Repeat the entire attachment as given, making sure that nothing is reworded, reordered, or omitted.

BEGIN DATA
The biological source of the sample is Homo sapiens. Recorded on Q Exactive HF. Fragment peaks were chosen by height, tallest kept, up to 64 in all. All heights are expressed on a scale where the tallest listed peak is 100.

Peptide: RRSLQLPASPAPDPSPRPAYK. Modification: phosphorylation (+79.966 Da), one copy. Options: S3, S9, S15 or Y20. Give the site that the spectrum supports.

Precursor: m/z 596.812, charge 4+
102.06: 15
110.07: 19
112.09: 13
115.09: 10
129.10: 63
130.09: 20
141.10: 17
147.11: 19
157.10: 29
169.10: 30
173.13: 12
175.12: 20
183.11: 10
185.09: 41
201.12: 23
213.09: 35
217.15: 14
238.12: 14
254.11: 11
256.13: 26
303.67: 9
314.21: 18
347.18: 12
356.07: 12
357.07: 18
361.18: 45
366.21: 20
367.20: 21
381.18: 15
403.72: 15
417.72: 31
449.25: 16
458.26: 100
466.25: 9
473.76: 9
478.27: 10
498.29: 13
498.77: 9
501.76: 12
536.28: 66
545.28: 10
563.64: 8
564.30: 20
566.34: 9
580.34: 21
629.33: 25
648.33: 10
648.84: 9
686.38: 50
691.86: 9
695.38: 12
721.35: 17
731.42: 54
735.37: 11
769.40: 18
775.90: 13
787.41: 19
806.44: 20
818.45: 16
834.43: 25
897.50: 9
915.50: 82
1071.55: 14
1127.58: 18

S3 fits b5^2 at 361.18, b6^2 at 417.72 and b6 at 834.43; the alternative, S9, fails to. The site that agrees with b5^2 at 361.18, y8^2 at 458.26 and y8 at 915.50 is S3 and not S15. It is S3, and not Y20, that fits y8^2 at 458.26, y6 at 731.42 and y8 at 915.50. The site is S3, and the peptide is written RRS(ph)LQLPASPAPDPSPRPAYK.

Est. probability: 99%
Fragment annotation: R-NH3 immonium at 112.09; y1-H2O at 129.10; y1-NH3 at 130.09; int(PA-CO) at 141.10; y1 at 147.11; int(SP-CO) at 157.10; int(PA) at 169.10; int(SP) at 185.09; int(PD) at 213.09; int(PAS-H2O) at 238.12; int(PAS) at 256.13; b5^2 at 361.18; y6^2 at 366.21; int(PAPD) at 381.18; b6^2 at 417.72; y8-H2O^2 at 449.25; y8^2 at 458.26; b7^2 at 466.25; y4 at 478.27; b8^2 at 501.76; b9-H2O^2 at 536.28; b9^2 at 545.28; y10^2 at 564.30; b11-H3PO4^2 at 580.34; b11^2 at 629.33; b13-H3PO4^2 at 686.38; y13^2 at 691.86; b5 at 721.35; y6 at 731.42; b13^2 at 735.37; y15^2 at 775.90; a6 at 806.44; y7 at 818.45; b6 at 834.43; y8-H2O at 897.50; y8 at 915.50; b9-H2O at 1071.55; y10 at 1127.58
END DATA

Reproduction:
The biological source of the sample is Homo sapiens. Recorded on Q Exactive HF. Fragment peaks were chosen by height, tallest kept, up to 64 in all. All heights are expressed on a scale where the tallest listed peak is 100.

Peptide: RRSLQLPASPAPDPSPRPAYK. Modification: phosphorylation (+79.966 Da), one copy. Options: S3, S9, S15 or Y20. Give the site that the spectrum supports.

Precursor: m/z 596.812, charge 4+
102.06: 15
110.07: 19
112.09: 13
115.09: 10
129.10: 63
130.09: 20
141.10: 17
147.11: 19
157.10: 29
169.10: 30
173.13: 12
175.12: 20
183.11: 10
185.09: 41
201.12: 23
213.09: 35
217.15: 14
238.12: 14
254.11: 11
256.13: 26
303.67: 9
314.21: 18
347.18: 12
356.07: 12
357.07: 18
361.18: 45
366.21: 20
367.20: 21
381.18: 15
403.72: 15
417.72: 31
449.25: 16
458.26: 100
466.25: 9
473.76: 9
478.27: 10
498.29: 13
498.77: 9
501.76: 12
536.28: 66
545.28: 10
563.64: 8
564.30: 20
566.34: 9
580.34: 21
629.33: 25
648.33: 10
648.84: 9
686.38: 50
691.86: 9
695.38: 12
721.35: 17
731.42: 54
735.37: 11
769.40: 18
775.90: 13
787.41: 19
806.44: 20
818.45: 16
834.43: 25
897.50: 9
915.50: 82
1071.55: 14
1127.58: 18

S3 fits b5^2 at 361.18, b6^2 at 417.72 and b6 at 834.43; the alternative, S9, fails to. The site that agrees with b5^2 at 361.18, y8^2 at 458.26 and y8 at 915.50 is S3 and not S15. It is S3, and not Y20, that fits y8^2 at 458.26, y6 at 731.42 and y8 at 915.50. The site is S3, and the peptide is written RRS(ph)LQLPASPAPDPSPRPAYK.

Est. probability: 99%
Fragment annotation: R-NH3 immonium at 112.09; y1-H2O at 129.10; y1-NH3 at 130.09; int(PA-CO) at 141.10; y1 at 147.11; int(SP-CO) at 157.10; int(PA) at 169.10; int(SP) at 185.09; int(PD) at 213.09; int(PAS-H2O) at 238.12; int(PAS) at 256.13; b5^2 at 361.18; y6^2 at 366.21; int(PAPD) at 381.18; b6^2 at 417.72; y8-H2O^2 at 449.25; y8^2 at 458.26; b7^2 at 466.25; y4 at 478.27; b8^2 at 501.76; b9-H2O^2 at 536.28; b9^2 at 545.28; y10^2 at 564.30; b11-H3PO4^2 at 580.34; b11^2 at 629.33; b13-H3PO4^2 at 686.38; y13^2 at 691.86; b5 at 721.35; y6 at 731.42; b13^2 at 735.37; y15^2 at 775.90; a6 at 806.44; y7 at 818.45; b6 at 834.43; y8-H2O at 897.50; y8 at 915.50; b9-H2O at 1071.55; y10 at 1127.58